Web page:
Dr. Suárez Olivos was not exactly a “fellow countryman” given that he was the Lima representative of the mestizos of Huaraz—or at least of the Cacerista faction. He assisted Atusparia as guide, interpreter, and mentor, and could have been the one who arranged the interview. I believe that the purpose of the meeting was to remind the general to favor Huaraz with patronage for services rendered. Without a doubt, the doctor was present in order to assist the general, who spoke the Ayacucho variety of southern Quechua which was, and still is, unintelligible to the residents of Callejón de Huaylas.20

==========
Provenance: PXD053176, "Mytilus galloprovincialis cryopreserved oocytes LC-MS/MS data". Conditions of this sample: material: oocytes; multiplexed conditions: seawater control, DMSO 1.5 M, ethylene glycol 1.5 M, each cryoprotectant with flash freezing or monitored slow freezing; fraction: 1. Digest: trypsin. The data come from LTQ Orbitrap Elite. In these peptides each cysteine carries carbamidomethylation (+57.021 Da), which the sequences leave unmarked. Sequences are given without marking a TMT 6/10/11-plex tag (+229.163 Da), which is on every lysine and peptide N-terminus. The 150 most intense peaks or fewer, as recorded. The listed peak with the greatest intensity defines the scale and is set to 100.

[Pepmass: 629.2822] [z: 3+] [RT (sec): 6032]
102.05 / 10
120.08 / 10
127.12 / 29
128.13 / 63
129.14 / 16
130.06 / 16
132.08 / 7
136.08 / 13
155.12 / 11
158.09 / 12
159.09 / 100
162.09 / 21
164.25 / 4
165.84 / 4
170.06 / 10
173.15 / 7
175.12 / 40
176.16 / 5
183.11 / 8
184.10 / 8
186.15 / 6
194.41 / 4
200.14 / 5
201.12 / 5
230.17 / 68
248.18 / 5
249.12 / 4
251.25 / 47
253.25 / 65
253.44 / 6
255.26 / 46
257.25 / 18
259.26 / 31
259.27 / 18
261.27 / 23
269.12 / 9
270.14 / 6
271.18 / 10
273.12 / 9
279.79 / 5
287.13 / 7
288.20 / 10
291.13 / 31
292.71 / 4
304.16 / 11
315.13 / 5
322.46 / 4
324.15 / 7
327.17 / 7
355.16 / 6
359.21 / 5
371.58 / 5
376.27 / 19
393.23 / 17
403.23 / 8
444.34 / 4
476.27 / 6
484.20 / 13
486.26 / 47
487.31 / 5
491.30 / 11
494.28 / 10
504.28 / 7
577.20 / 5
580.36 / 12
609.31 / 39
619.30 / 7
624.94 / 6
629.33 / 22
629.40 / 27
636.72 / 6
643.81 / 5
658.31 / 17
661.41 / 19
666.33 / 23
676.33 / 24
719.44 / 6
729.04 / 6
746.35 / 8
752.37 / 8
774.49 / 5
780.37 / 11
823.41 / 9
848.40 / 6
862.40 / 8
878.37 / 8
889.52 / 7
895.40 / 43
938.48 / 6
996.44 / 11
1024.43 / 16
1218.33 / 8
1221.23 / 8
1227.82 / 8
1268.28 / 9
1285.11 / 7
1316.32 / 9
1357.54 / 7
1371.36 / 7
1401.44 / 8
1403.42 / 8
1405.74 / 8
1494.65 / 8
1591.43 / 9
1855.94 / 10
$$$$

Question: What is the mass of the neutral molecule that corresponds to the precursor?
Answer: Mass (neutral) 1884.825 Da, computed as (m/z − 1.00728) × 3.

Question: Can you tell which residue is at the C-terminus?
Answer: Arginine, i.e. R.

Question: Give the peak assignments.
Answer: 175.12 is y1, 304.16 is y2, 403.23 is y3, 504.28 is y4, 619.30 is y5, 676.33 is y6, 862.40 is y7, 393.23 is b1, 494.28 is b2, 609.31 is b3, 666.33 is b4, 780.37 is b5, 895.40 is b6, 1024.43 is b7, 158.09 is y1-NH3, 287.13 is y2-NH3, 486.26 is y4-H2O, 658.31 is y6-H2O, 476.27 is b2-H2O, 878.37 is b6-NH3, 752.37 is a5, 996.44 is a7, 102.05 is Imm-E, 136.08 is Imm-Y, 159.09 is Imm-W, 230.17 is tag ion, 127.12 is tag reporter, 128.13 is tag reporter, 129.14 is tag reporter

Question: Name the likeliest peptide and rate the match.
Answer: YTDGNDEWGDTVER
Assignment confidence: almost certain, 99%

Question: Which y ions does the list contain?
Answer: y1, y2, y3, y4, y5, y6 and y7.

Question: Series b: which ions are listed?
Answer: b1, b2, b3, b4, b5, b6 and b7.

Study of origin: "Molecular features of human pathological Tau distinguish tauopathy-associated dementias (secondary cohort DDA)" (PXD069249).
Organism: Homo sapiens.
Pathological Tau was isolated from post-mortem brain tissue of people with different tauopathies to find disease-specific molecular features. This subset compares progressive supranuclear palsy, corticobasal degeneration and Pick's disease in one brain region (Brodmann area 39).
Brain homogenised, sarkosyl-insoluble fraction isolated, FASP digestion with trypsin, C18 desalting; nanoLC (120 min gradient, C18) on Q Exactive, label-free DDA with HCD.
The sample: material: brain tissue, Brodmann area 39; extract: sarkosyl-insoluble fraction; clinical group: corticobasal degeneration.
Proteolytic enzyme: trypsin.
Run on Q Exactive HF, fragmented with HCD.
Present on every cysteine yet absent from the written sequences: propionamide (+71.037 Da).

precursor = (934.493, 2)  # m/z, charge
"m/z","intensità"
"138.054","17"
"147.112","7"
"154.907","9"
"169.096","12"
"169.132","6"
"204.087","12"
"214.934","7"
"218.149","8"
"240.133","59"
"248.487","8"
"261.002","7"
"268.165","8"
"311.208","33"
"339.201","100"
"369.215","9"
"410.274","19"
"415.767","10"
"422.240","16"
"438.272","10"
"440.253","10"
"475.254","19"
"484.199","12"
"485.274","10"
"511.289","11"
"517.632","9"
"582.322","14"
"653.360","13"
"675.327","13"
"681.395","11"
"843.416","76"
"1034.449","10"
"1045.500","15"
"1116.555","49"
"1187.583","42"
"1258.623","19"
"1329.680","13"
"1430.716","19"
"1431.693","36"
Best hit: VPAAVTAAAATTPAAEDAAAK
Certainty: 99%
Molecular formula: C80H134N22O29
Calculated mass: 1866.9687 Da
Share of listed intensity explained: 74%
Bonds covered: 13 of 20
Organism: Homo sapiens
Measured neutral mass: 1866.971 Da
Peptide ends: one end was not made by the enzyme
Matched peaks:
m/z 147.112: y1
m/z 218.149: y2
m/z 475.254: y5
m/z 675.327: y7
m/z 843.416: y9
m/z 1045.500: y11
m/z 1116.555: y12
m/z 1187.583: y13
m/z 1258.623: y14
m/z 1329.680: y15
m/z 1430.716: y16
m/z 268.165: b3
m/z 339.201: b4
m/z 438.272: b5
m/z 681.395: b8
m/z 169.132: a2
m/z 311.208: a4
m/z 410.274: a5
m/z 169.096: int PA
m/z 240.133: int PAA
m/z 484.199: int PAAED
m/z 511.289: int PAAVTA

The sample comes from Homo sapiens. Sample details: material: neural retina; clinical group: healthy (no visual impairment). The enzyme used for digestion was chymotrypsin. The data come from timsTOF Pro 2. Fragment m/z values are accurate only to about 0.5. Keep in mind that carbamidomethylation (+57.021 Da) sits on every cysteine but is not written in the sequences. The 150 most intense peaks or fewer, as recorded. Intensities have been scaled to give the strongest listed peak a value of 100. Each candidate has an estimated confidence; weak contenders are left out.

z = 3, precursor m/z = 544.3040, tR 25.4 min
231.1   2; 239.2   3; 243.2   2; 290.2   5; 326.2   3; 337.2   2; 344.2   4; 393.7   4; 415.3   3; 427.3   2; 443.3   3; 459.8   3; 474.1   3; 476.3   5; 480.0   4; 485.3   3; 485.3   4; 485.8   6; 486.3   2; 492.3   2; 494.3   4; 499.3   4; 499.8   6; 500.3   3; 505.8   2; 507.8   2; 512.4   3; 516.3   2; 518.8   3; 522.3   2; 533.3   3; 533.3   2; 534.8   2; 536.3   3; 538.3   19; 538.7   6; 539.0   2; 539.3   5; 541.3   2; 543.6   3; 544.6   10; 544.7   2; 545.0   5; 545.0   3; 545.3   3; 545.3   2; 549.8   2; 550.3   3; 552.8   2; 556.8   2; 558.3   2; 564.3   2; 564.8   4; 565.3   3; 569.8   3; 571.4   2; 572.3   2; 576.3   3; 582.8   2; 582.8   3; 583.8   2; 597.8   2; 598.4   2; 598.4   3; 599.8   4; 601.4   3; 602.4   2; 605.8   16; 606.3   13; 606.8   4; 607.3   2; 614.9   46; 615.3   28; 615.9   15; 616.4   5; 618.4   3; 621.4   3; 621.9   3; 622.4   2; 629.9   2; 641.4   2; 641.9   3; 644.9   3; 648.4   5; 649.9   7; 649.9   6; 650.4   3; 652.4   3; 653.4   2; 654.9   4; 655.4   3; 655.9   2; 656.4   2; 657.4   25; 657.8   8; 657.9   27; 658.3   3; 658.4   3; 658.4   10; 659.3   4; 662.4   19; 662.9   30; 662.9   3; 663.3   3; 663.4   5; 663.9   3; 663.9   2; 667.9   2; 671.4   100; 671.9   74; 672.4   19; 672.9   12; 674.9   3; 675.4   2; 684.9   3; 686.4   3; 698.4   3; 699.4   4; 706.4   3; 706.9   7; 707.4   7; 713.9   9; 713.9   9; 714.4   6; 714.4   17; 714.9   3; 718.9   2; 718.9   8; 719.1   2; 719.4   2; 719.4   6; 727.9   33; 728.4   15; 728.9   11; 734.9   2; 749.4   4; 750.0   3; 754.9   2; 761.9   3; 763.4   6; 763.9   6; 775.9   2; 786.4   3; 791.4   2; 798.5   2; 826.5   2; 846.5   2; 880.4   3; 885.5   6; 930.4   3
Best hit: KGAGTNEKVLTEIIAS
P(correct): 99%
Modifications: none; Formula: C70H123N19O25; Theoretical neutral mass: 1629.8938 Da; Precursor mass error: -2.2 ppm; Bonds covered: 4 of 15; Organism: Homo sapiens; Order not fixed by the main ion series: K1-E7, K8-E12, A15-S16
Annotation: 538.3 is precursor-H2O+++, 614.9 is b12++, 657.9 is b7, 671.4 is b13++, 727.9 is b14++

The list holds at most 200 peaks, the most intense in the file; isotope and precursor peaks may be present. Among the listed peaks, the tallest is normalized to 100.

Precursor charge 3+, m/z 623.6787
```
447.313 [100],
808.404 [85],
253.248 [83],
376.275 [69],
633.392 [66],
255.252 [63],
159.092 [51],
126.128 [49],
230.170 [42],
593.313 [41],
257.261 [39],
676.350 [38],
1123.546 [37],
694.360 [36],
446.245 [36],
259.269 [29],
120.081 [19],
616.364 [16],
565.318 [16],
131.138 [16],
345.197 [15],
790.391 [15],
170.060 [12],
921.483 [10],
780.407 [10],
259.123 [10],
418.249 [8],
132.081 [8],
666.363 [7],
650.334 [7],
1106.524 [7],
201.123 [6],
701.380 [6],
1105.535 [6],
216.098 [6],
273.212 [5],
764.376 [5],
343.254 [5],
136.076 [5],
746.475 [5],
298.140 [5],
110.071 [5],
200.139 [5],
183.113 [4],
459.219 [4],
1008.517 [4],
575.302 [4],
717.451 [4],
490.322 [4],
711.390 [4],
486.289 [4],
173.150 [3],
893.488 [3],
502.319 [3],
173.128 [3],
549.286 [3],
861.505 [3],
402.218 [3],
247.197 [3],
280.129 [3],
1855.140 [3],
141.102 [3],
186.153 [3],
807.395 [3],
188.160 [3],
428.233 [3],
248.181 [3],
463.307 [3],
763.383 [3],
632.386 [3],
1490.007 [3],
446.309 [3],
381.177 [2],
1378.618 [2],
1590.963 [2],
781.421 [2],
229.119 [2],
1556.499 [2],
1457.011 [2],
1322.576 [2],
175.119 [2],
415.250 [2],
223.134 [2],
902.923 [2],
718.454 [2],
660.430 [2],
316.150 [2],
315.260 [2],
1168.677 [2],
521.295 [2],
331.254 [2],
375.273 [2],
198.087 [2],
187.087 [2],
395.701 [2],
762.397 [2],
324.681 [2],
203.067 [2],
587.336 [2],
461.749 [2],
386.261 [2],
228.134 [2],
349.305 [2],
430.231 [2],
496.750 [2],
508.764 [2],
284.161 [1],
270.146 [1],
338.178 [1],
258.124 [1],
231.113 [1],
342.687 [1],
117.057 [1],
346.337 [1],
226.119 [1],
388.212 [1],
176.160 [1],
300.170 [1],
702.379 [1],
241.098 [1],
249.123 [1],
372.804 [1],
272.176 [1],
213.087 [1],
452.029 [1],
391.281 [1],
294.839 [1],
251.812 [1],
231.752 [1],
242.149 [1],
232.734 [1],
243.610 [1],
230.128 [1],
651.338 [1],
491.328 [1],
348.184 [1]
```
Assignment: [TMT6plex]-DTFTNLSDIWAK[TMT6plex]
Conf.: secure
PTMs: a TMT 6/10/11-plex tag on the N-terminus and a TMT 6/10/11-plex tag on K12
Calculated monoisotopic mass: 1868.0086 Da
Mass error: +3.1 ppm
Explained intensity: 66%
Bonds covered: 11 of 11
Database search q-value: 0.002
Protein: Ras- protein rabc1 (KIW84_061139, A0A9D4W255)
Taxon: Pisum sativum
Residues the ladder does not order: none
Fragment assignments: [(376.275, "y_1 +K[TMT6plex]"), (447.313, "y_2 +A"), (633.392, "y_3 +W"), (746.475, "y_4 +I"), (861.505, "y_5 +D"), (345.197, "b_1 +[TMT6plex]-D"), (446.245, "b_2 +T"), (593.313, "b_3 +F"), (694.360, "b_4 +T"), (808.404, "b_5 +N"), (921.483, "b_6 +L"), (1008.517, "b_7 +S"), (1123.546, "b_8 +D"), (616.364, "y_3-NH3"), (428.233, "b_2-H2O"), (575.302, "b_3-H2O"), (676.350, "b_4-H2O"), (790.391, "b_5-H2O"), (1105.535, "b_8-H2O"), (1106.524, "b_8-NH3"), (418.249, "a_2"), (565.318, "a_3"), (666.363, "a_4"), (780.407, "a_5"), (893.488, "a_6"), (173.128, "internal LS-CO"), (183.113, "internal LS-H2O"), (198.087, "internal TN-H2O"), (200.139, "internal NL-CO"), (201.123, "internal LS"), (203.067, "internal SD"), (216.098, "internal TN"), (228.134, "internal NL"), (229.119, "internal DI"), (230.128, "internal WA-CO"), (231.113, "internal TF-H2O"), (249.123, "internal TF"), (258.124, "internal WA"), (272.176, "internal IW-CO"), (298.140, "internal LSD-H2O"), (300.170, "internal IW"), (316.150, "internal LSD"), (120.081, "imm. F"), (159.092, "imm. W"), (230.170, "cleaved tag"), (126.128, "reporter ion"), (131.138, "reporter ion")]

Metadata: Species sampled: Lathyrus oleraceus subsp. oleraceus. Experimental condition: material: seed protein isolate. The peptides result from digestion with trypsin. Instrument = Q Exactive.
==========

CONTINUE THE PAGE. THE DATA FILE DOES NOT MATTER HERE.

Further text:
Atusparia, then, was also a client of Cacerista patrons who in 1885 were eager to use his influence among the peasants, not only of Huaraz but of the entire Callejón de Huaylas and beyond, to aid their political cause, and who in 1886 were hoping for a payoff. I fail to see in this any of what Thurner sarcastically calls “elitist bias” or “paranoid prose [which] denies the subjectivity and collective agency of subalterns by searching for the causes of revolt in the ‘redactors’ of petitions, in corrupt provincial officials, in wicked landlords, and in other conspiratorial elites.” It is no argument “that peasants are sociologically [or, for that matter, psychologically] incapable of leading their own revolts.”21